Ten Things In Our House
The Cupboard of Doom
Nobody mentioned, when we signed the house lease, that we would have a fifth housemate waiting for us. Or more specifically, waiting for me, on the night I moved in before everyone else. My mother had left me, night had fallen, and it was only then, on my own, in the dark, that I saw there was a curious door under the stairs, and decided that obviously, on my own, in the dark, it was a good idea to investigate said door. So, I pulled it gaily open, only to be confronted by a dismembered doll head splattered with a red substance gleaming evilly in the electric light.
That, readers, was, and continues to be the Barbie Head Of Doom. She sits in the window in the cupboard under the stairs, and we like to think of her as our house guardian for scaring burglars and disconcerting our house guests, kind of like a bull mastiff but pinker and more smiley. And after my first shock, I have come to feel more affectionate towards her, and will actually be sorry to bid her adieu.
My desk is beautiful. No really, it is. It's made of real wood and everything, and has beautiful slidey drawers and a lovely solid polished top. And to think it almost wasn't mine.
You see, when we moved in, my room almost had it all. Almost. There was a bed, bookcase, dressing table and wardrobe, but no desk. And even though I tend to do most of my studying, such as it is, in/on bed, I felt I needed a surface on which to stack the books I hadn't read and to write the to do lists of things I would never actually do. So when the landlord came over, I sheepishly asked him if I could have a desk, and moreover, if he could possibly find me a desk that would fit in the niche I'd left for it.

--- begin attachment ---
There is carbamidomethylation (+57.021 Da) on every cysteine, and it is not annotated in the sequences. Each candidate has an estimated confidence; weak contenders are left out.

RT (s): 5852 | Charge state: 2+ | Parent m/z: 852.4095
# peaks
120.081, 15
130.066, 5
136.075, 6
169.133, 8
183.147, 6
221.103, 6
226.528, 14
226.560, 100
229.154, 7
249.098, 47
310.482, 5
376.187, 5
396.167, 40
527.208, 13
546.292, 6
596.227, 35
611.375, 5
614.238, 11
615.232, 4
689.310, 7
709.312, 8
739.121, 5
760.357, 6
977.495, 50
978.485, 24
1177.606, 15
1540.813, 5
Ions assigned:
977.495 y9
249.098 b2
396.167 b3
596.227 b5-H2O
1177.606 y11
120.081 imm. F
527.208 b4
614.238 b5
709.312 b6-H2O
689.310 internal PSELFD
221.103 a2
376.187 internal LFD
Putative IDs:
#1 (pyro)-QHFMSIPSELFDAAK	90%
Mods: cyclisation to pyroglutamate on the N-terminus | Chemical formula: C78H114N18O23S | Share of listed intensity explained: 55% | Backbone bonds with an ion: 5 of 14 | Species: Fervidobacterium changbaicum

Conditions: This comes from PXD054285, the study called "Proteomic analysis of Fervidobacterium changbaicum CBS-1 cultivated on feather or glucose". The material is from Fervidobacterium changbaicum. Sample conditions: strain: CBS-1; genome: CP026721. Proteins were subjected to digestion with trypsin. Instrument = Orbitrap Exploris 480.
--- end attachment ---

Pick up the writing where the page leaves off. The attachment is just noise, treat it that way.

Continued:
Surprisingly, he smiled and nodded, and said 'Of course. You've made it look really nice in here – it would be a shame to have to mess it up." This was on the night he came round at 9pm with his toolbox and also rehung a door, fixed the toilet lock, and brought a new mattress for my housemate. And at 3pm the next day, he pulled up in his car with my lovely solid wood desk that fitted perfectly in the space. We love Spa Estates. Anyone looking for South Leam houses next year, go to Spa. They are lovely lovely people, and deserve your business.
Our living room ceiling
Our living room isn't really a room, as such. It only really has one wall, which is the exterior wall of our house, and which also includes our kitchen window and the sliding glass door leading to Steve's room. The other three walls are plastic conservatory windows, and as for the roof… well, it's a beautiful construction of corrugated translucent plastic.There's also a small paint–splattered basin, and a mains drainage cover which you can have hours of fun bouncing up and down on. It's surprising how quickly you get used to it, and also how useful the kitchen window is as a service hatch.
Spongebob the toilet